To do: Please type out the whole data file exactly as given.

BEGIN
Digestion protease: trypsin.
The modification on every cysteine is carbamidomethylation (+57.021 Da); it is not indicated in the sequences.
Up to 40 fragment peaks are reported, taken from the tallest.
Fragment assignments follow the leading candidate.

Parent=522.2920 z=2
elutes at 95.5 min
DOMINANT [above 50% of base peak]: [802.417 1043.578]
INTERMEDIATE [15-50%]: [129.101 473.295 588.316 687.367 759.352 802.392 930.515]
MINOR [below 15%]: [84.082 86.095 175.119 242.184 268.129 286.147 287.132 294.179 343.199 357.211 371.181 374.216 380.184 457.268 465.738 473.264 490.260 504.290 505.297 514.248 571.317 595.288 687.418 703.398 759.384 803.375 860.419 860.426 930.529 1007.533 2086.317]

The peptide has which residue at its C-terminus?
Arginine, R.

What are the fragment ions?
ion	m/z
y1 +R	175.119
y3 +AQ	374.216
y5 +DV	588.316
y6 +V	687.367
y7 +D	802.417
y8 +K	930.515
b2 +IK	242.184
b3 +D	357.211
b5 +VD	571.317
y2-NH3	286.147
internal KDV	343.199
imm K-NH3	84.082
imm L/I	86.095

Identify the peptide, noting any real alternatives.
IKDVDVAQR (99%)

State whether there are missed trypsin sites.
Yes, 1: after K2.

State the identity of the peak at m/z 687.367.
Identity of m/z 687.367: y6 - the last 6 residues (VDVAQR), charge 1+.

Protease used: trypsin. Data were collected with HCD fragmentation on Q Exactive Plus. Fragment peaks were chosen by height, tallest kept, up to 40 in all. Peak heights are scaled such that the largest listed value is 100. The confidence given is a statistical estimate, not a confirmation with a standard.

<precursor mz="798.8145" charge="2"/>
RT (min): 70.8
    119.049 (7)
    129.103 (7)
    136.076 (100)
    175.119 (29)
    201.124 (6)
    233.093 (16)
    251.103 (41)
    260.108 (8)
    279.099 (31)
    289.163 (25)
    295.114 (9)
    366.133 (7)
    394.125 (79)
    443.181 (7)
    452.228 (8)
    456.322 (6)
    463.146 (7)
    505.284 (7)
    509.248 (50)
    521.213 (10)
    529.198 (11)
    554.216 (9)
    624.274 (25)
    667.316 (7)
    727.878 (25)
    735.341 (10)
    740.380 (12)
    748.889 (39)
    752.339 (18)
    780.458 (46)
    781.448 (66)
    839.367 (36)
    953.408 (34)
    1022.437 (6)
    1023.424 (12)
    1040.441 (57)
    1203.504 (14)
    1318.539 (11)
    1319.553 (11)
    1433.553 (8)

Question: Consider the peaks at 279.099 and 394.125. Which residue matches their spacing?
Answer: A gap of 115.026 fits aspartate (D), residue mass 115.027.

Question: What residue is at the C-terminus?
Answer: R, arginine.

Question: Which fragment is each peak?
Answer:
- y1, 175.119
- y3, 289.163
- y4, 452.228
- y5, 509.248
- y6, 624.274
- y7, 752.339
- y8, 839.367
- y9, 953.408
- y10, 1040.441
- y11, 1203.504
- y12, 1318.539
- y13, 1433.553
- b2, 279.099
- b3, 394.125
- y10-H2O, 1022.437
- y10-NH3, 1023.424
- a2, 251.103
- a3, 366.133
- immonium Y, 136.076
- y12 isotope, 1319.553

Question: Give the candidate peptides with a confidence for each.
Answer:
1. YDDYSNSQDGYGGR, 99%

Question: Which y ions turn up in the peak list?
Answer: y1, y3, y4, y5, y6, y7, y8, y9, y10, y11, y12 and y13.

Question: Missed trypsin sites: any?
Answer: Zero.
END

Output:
Digestion protease: trypsin.
The modification on every cysteine is carbamidomethylation (+57.021 Da); it is not indicated in the sequences.
Up to 40 fragment peaks are reported, taken from the tallest.
Fragment assignments follow the leading candidate.

Parent=522.2920 z=2
elutes at 95.5 min
DOMINANT [above 50% of base peak]: [802.417 1043.578]
INTERMEDIATE [15-50%]: [129.101 473.295 588.316 687.367 759.352 802.392 930.515]
MINOR [below 15%]: [84.082 86.095 175.119 242.184 268.129 286.147 287.132 294.179 343.199 357.211 371.181 374.216 380.184 457.268 465.738 473.264 490.260 504.290 505.297 514.248 571.317 595.288 687.418 703.398 759.384 803.375 860.419 860.426 930.529 1007.533 2086.317]

The peptide has which residue at its C-terminus?
Arginine, R.

What are the fragment ions?
ion	m/z
y1 +R	175.119
y3 +AQ	374.216
y5 +DV	588.316
y6 +V	687.367
y7 +D	802.417
y8 +K	930.515
b2 +IK	242.184
b3 +D	357.211
b5 +VD	571.317
y2-NH3	286.147
internal KDV	343.199
imm K-NH3	84.082
imm L/I	86.095

Identify the peptide, noting any real alternatives.
IKDVDVAQR (99%)

State whether there are missed trypsin sites.
Yes, 1: after K2.

State the identity of the peak at m/z 687.367.
Identity of m/z 687.367: y6 - the last 6 residues (VDVAQR), charge 1+.

Protease used: trypsin. Data were collected with HCD fragmentation on Q Exactive Plus. Fragment peaks were chosen by height, tallest kept, up to 40 in all. Peak heights are scaled such that the largest listed value is 100. The confidence given is a statistical estimate, not a confirmation with a standard.

<precursor mz="798.8145" charge="2"/>
RT (min): 70.8
    119.049 (7)
    129.103 (7)
    136.076 (100)
    175.119 (29)
    201.124 (6)
    233.093 (16)
    251.103 (41)
    260.108 (8)
    279.099 (31)
    289.163 (25)
    295.114 (9)
    366.133 (7)
    394.125 (79)
    443.181 (7)
    452.228 (8)
    456.322 (6)
    463.146 (7)
    505.284 (7)
    509.248 (50)
    521.213 (10)
    529.198 (11)
    554.216 (9)
    624.274 (25)
    667.316 (7)
    727.878 (25)
    735.341 (10)
    740.380 (12)
    748.889 (39)
    752.339 (18)
    780.458 (46)
    781.448 (66)
    839.367 (36)
    953.408 (34)
    1022.437 (6)
    1023.424 (12)
    1040.441 (57)
    1203.504 (14)
    1318.539 (11)
    1319.553 (11)
    1433.553 (8)

Question: Consider the peaks at 279.099 and 394.125. Which residue matches their spacing?
Answer: A gap of 115.026 fits aspartate (D), residue mass 115.027.

Question: What residue is at the C-terminus?
Answer: R, arginine.

Question: Which fragment is each peak?
Answer:
- y1, 175.119
- y3, 289.163
- y4, 452.228
- y5, 509.248
- y6, 624.274
- y7, 752.339
- y8, 839.367
- y9, 953.408
- y10, 1040.441
- y11, 1203.504
- y12, 1318.539
- y13, 1433.553
- b2, 279.099
- b3, 394.125
- y10-H2O, 1022.437
- y10-NH3, 1023.424
- a2, 251.103
- a3, 366.133
- immonium Y, 136.076
- y12 isotope, 1319.553

Question: Give the candidate peptides with a confidence for each.
Answer:
1. YDDYSNSQDGYGGR, 99%

Question: Which y ions turn up in the peak list?
Answer: y1, y3, y4, y5, y6, y7, y8, y9, y10, y11, y12 and y13.

Question: Missed trypsin sites: any?
Answer: Zero.